1. Reading in Paris
A themed compilation of 1950s photographs found on Live Journal.
2. Fabulous Vintage Bulgarian lottery tickets
More found on Present & Correct.
3. A Peculiar Measuring instrument
This circular slide rule describes the effects of a nuclear explosion on people. After World War II, scientists at the Los Alamos Scientific Laboratory prepared a report on forms of damage associated with the explosion of atomic bombs. These included physical damage, fire and heat, and nuclear radiation.
From 1962 onward, copies of The Effects of Nuclear Weapons had a pocket containing a Nuclear Bomb Effects Computer. Setting the indices on the front of the instrument for the yield of a nuclear bomb in megatons and the distance of its explosion in miles, scales on the front of the instrument describe changes in atmospheric pressure and winds associated with the blast, as well as cratering and the velocity of window glass.Charts on the back indicate the initial nuclear radiation and the thermal radiation. Tables indicate the probable medical effects of various doses of radiation, from no illness to severe burns to death. The Nuclear Bomb Effects Computer was developed at the Lovelace Foundation in Albuqueque, New Mexico, for the United States Atomic Energy Commission.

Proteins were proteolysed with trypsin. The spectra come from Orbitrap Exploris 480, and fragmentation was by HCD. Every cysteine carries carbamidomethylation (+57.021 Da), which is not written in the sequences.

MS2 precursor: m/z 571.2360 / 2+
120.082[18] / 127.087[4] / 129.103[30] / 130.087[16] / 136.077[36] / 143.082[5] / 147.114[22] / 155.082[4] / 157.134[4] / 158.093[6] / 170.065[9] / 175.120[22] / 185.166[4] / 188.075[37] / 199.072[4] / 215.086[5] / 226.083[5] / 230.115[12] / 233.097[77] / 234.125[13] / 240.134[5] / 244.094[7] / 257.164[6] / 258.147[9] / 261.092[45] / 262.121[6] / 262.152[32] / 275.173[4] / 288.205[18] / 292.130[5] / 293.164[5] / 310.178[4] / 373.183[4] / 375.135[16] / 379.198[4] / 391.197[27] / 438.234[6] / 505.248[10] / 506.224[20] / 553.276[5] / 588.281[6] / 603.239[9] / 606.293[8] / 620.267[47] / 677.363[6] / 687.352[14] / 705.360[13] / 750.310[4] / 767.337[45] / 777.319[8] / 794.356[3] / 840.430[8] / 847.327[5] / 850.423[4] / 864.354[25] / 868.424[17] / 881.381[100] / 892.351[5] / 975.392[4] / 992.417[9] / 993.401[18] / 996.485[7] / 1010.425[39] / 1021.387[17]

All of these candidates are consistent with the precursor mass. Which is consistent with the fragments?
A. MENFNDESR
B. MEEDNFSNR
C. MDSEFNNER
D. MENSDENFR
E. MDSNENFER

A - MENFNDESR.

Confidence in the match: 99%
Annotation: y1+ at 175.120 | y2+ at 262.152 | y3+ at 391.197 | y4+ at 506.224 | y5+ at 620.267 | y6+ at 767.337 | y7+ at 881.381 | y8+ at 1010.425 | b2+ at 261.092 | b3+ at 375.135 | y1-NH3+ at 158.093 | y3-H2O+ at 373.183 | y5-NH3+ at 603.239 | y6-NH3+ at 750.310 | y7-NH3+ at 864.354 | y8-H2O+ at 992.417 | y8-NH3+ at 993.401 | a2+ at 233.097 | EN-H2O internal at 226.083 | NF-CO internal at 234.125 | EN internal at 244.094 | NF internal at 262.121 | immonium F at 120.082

Found on the Smithsonian (via).
4. Destroying Trains for Sport in Crush, Texas
In the early 20th century, there was a trend in the U.S of destroying trains in staged head-on collisions in front of live audiences for entertainment. The town of Crush, Texas was made especially for this reason. Two water wells were drilled at the site and a circus tent from Ringling Brothers was erected, as well as a grandstand, three speakers’ stands, a platform for reporters, two telegraph offices, and a special train depot, over which a giant sign proclaimed the new town as “Crush, Texas”.
On September 15, 1896, two unmanned locomotives were crashed into each other head-on at high speed, and caused both engine boilers to explode, resulting in a shower of flying debris that killed two people and caused numerous injuries among the spectators. Despite the disaster, many railroads continued to stage locomotive collisions in the following years. The practice ended in the 1930s as people saw it as a waste of old but otherwise useful locomotives during the Great Depression.